Capacitor Drain Time
Received this question from an Ohio fire officer seeking clarification on one element of the Phases of Rescue drill. The four-part Phases Drill to address NFPA 1670 Ops-level competencies has been presented in the University of Extrication column.
I am using the University of Extrication's "Phases of Rescue" drill to determine my department's capabilities. I have one question though. In Phase 1, one of the steps is to "document capacitor drain time". What exactly is meant by this, and how is this done?
During the Phases drill, this benchmark can be accomplished by the OIC making a statement out loud so the crew members can hear. "Battery shutdown now, capacitor is draining" or something to that effect.
What this refers to is a physical action that can be documented during the drill showing several key training points;
- that the crew is aware of the status of the vehicle's airbag electrical system,
- that the crew is aware of what an airbag capacitor does,
- that the crew is aware that the power has to be shut down to begin to make things safer, and
- that the crew is aware that even with the power shut down at the battery, the airbags are still a potential deployment concern.
I'd recommend in your real-world operations, that the OIC actually make a radio transmission to your dispatcher when the battery of the crashed vehicle has been shut down. We do this now at structure fires; under control, loss stopped, we have PAR, etc. This new idea is a real-world way of documenting that the electrical system has been dealt with at a crash scene, and that the crew at the crash scene knows that fact and is aware that the capacitor is now draining down. Every second that the battery is shut off and the capacitor is draining is making things a little better for the operating crews.
Bottom line: an undeployed airbag is ALWAYS to be considered a deployment potential and treated with great respect even with the battery gone and the capacitor completely drained!
Ron, On capacitor drain times, do you have one yet for the Honda Element. I heard they are stating 30 minutes. Could this be ?
On Wednesday, May 18th, I will contact American Honda through their Corporate Communications division. I will ask about the drain time and post theirreply as soon as I get an answer.
In the meantime, the following info is what is posted on their media site under the Element's safety features. Note what they say about the hidden B-pillar and the use of a Slim Jim-type tool.
Element is expected to meet or exceed the highest rankings possible for government front and side impact safety tests (five stars) and Insurance Institute for Highway Safety frontal offset crash tests (good performance). To accomplish this, a smart-linked unibody structure is used that is designed to progressively absorb energy and isolate the passenger cabin from forces. The lack of a B-pillar is compensated for by a network of cross members, door braces and the use of high-tensile steel, and a hook and catcher system to protect the cabin just as well as if it had a B-pillar.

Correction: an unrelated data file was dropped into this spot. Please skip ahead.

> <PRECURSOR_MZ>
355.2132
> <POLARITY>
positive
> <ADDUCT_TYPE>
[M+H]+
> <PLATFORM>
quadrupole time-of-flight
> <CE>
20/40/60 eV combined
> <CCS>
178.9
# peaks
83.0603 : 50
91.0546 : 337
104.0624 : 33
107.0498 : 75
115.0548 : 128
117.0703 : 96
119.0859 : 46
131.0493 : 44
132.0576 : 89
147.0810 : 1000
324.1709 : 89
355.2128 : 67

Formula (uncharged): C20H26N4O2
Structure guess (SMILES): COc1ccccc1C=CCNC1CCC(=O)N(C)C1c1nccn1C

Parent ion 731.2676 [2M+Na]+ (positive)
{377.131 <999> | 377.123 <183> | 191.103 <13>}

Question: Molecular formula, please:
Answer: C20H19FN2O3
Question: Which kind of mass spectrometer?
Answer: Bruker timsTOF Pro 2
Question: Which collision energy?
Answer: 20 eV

Inside, the supplemental restraint system features standard dual-stage driver's and passenger's front airbags, available side airbags with Occupant Position Detection System, and the LATCH system for installing child seats. Front seat belts feature dual pre-tensioners that pull the lap and shoulder belts toward the occupant in the event of a collision.
Theft Deterrent Measures
Immobilizer System (if incorrect key is used)
Flush mounted door lock knobs
Wave Key (difficult to copy)
Available Keyless Entry with "copy protection"
Internal covers that prevent "slim jim" lock deactivation
We are using Air Bag nets on the steering wheel. With luck we will never hve to find out if they work. Has any one used these and had a bag deploy.:)
Have you heard anything from Honda on the Element, regarding the drain time.
Despite three direct contacts with the airbag technical people at Honda, and despite three promises to "get back to you", I still do not have an answer to the Element's 30 minute drain time rumor.
From the UK, and we have had a few lines of thought on this one in the last few years. Started off with the 30 minutes, went to crossing the battery connections to short the circuit.
But the last one that we recieved from Rover Motor Group was that it may take in fact up to and over 3 hours for the capacitor to drain. Therefor our line of training is to stay out of the airbags way whenever possible when it has not gone off even after 30 mins or more.
I think you should send cowboy54 the article you forwarded to me regarding the "shorting out the circuit" routine.
NOT a good idea.
Steve,I think what cowboy meant was unhooking both battery leads from the battery and hooking them together.A lot of people think of that as "shorting"when all you are really doing is grounding both circuits.If indeed you do hook up the leads as described above,I would be curious as to how a circuit capacitor could hold a charge for 30 min.Should render them discharged in under 3 min.I'll be following this closely to see what develops.T.C.